Farthingstone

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English Heritage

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1981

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84-88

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'Farthingstone', An Inventory of the Historical Monuments in the County of Northamptonshire, Volume 3: Archaeological sites in North-West Northamptonshire (1981), pp. 84-88. URL: http://www.british-history.ac.uk/report.aspx?compid=126455 Date accessed: 20 April 2014. Add to my bookshelf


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29 FARTHINGSTONE

(OS 1: 10000 a SP 55 NE, b SP 55 SE, c SP 65 NW, d SP 65 SW)

The parish, covering some 725 hectares, lies across the headwaters of two small E.-flowing streams which meet on the E boundary and continue to the R. Nene. The valleys in which the two streams run have cut into Jurassic Clay but on the higher land to the S. and N., and along the central ridge between the valleys, are broad areas of Northampton Sand. The village of Farthingstone is situated on top of the ridge at about 144 m. above OD. The settlement remains (5) at the W. end of the village, suggest that it has moved E. at some period.


Fig. 67 Farndon, East (4) Settlement remains

On the higher land in the N.E. of the parish are two adjacent but very different monuments. Castle Dykes (4) is a fine and well-preserved motte with three baileys, and immediately to the S. is a now heavily mutilated enclosure (3), probably of prehistoric date. The latter, even in its present state, is a rare survival in the county.

Prehistoric and Roman

A Neolithic axe of Group VI, Great Langdale type, was found in the parish before 1904 (OS Record Cards).

c(1) Enclosures (SP 615561), S. of Heath Farm and close to the earthwork (3), on Northampton Sand at 155 m. above OD. Air photographs taken in 1970 (not seen by RCHM) are said to show cropmarks of enclosures (BNFAS, 5 (1971), 42).

c(2) Ditches (SP 615570), about 300 m. N.W. of (4), on Northampton Sand, at 156 m. above OD. Air photographs (in NMR) show the cropmarks of at least three linear ditches forming no coherent pattern.

c(3) Enclosure (SP 617563; Fig. 68), lies in the N. of the parish, immediately S. of (4), on Northampton Sand, at 160 m. above OD. It stands on level ground, though to the N. the land falls steeply into a broad valley, and commands extensive views in all directions.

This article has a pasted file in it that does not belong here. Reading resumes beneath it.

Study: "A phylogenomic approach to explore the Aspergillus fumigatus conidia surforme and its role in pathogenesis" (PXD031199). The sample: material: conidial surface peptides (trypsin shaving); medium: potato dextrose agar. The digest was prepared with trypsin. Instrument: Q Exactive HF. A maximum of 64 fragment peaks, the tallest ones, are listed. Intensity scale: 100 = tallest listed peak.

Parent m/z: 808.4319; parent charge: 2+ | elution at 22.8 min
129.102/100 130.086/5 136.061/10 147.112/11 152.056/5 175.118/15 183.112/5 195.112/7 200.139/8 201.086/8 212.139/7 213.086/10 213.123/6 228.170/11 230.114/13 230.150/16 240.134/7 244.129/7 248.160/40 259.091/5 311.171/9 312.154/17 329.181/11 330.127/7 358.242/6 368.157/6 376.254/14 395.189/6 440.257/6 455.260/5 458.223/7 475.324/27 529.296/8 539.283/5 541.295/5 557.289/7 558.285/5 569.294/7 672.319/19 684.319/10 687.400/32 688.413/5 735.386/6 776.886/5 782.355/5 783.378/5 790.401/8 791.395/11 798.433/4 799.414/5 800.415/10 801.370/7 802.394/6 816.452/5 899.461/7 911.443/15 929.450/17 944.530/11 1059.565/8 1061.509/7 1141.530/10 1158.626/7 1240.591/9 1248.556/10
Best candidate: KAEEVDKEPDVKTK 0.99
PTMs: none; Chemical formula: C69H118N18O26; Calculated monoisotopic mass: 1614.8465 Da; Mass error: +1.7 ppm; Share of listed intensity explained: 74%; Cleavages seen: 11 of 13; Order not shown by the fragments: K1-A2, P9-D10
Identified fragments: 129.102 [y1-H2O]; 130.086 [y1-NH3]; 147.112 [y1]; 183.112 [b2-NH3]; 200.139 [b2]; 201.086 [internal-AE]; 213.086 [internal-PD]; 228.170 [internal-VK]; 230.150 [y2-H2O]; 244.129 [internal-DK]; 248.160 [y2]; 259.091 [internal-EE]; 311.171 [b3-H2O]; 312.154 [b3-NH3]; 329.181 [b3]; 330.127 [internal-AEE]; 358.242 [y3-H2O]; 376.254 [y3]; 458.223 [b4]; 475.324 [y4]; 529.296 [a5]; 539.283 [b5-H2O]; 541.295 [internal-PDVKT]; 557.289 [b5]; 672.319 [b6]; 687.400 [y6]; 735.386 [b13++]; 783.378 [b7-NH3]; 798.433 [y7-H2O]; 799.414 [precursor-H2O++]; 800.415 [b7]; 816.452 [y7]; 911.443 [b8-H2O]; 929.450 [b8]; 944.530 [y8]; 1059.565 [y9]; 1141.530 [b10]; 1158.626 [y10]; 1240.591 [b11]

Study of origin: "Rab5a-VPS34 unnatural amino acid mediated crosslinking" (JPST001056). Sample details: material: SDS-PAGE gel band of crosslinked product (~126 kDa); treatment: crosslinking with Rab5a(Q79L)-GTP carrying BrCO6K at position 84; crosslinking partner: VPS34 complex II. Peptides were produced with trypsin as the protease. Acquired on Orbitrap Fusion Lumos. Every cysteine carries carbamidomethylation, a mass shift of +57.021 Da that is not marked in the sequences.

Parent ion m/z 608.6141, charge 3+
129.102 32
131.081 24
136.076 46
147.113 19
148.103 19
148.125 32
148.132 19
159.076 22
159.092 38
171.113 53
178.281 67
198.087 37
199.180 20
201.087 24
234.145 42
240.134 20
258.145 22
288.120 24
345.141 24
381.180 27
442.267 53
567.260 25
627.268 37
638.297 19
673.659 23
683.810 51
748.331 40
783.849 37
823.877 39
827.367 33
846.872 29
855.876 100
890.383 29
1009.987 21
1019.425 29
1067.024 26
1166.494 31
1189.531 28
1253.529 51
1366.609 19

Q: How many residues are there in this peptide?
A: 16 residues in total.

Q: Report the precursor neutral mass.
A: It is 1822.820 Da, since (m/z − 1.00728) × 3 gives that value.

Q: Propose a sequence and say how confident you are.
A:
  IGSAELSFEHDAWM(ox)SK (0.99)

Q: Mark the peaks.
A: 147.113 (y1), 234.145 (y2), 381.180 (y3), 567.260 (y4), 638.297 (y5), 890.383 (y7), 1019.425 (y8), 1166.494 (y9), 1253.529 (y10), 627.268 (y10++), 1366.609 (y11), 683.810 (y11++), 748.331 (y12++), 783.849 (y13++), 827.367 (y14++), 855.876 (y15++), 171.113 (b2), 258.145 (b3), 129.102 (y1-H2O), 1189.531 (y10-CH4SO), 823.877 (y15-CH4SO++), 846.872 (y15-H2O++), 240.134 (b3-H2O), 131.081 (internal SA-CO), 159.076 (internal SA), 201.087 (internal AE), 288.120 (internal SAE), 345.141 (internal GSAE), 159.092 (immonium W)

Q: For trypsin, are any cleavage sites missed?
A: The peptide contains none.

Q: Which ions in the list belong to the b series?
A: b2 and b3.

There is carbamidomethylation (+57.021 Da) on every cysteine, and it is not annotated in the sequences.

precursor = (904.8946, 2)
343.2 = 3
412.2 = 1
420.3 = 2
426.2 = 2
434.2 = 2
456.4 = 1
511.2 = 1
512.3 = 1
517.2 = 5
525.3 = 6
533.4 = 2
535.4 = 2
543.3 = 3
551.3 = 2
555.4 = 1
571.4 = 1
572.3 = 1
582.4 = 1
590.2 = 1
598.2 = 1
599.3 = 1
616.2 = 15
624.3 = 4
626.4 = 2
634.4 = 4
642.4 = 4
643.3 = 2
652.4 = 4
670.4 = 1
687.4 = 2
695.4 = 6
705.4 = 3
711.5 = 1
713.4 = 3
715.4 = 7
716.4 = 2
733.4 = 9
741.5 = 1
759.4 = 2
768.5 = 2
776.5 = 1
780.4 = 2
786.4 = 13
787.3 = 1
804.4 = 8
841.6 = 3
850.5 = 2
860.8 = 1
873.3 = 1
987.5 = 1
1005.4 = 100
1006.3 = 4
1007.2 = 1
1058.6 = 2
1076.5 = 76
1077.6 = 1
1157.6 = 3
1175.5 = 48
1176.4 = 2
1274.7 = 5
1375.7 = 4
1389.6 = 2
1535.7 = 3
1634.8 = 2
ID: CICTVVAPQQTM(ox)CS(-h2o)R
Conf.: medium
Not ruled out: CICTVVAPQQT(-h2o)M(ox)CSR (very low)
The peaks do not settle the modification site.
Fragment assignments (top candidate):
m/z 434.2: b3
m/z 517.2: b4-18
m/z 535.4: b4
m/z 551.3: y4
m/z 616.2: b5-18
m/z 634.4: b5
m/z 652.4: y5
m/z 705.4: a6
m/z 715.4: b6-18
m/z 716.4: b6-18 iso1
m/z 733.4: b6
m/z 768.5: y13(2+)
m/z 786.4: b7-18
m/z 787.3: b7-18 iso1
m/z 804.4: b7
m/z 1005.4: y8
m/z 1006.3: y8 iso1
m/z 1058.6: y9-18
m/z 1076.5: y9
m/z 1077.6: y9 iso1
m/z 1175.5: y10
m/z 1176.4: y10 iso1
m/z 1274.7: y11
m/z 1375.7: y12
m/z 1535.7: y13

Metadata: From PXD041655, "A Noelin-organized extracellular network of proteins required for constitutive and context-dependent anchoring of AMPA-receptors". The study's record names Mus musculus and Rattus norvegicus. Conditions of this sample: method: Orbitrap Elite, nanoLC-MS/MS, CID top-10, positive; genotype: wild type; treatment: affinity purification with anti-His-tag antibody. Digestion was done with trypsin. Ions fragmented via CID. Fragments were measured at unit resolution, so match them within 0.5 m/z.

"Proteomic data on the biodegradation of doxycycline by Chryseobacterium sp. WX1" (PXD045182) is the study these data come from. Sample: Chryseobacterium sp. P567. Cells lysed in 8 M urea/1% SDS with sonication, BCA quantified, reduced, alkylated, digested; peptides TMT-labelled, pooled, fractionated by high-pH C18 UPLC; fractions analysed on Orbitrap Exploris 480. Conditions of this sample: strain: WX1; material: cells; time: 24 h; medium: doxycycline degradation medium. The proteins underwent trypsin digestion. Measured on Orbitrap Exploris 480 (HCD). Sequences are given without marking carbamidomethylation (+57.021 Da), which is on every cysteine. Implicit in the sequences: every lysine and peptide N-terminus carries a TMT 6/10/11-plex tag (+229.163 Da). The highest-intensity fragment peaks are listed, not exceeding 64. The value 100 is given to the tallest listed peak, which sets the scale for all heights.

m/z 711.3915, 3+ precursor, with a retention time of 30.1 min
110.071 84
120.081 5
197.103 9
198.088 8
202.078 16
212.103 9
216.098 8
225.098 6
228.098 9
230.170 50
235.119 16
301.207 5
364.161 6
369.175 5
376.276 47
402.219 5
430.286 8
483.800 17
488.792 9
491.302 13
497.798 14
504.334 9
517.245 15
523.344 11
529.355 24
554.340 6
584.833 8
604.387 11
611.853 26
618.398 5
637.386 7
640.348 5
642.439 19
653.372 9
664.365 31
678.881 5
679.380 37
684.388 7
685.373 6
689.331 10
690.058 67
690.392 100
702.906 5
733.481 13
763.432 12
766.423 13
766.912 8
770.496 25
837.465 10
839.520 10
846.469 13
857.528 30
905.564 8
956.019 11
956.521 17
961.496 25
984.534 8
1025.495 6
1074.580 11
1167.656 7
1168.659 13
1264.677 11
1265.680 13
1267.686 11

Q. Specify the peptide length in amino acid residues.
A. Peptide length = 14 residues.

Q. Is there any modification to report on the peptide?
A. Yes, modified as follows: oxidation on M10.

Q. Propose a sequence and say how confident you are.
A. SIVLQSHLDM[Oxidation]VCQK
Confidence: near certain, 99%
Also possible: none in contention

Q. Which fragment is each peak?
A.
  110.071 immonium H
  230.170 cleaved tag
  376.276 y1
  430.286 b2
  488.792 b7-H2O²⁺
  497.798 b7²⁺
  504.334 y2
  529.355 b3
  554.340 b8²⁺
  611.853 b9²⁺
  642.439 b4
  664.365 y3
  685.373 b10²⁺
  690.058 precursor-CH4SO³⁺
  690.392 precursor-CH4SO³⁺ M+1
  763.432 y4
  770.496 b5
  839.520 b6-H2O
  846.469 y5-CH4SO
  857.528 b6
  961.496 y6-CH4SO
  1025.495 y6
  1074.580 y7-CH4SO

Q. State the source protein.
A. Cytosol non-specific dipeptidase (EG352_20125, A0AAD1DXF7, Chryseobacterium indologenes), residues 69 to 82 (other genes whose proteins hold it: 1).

The remains have now been almost entirely levelled by ploughing; the surrounding banks are only just visible, a few centimetres high. In the plough the banks are marked by concentrations of small stones and red soil and, close to the S.W. corner and along the E. bank, by areas of burnt stones. OS plans made before the drastic modern destruction indicate that it was a rectangular enclosure, probably bounded by a bank and outer ditch, with another bank beyond the ditch at least on the N. and W. sides. The present road to Upper Stowe may have destroyed the ditch and outer bank on the S. Air photographs (in NMR) show a series of cropmarks within and to the E. of the enclosure. Those to the E. include at least three possible enclosures and two ring ditches. However, the ditches within the main enclosure and immediately E. of it may mark the lines of former hedges.

The enclosure lay in woodland until the early 19th century when the area was cleared and converted to arable. While this was taking place Baker (Hist. of Northants., I (1830), 376) noted that 'the vallum at the west end is now in the process of being levelled . . . it is . . . 9 feet wide built of two outer walls of stone, each about 3 feet thick. Between these is soil, except at one point where for 3 yards earth and small burnt stones were used, with several hundredweight of iron scoria and charcoal at each end. Inside the wall . . . was a large iron spoon and the socket of a spear'. Earlier Stukeley recorded the finding of Roman coins and pavements 'at Castle Dykes' (Itinerarium Curiosum, I (1776), 114) and J. Simco wrote that 'T. Grant of Towcester has been levelling the Castle Dykes and gave me a Roman pot found in one of them' (Gents. Mag., 63 (1793), 1179). Both these writers refer to Castle Dykes, which is strictly the motte and bailey castle to the N. (4). However the remarks probably relate to this site, especially the second one which mentions levelling (VCH Northants., II (1906), 409).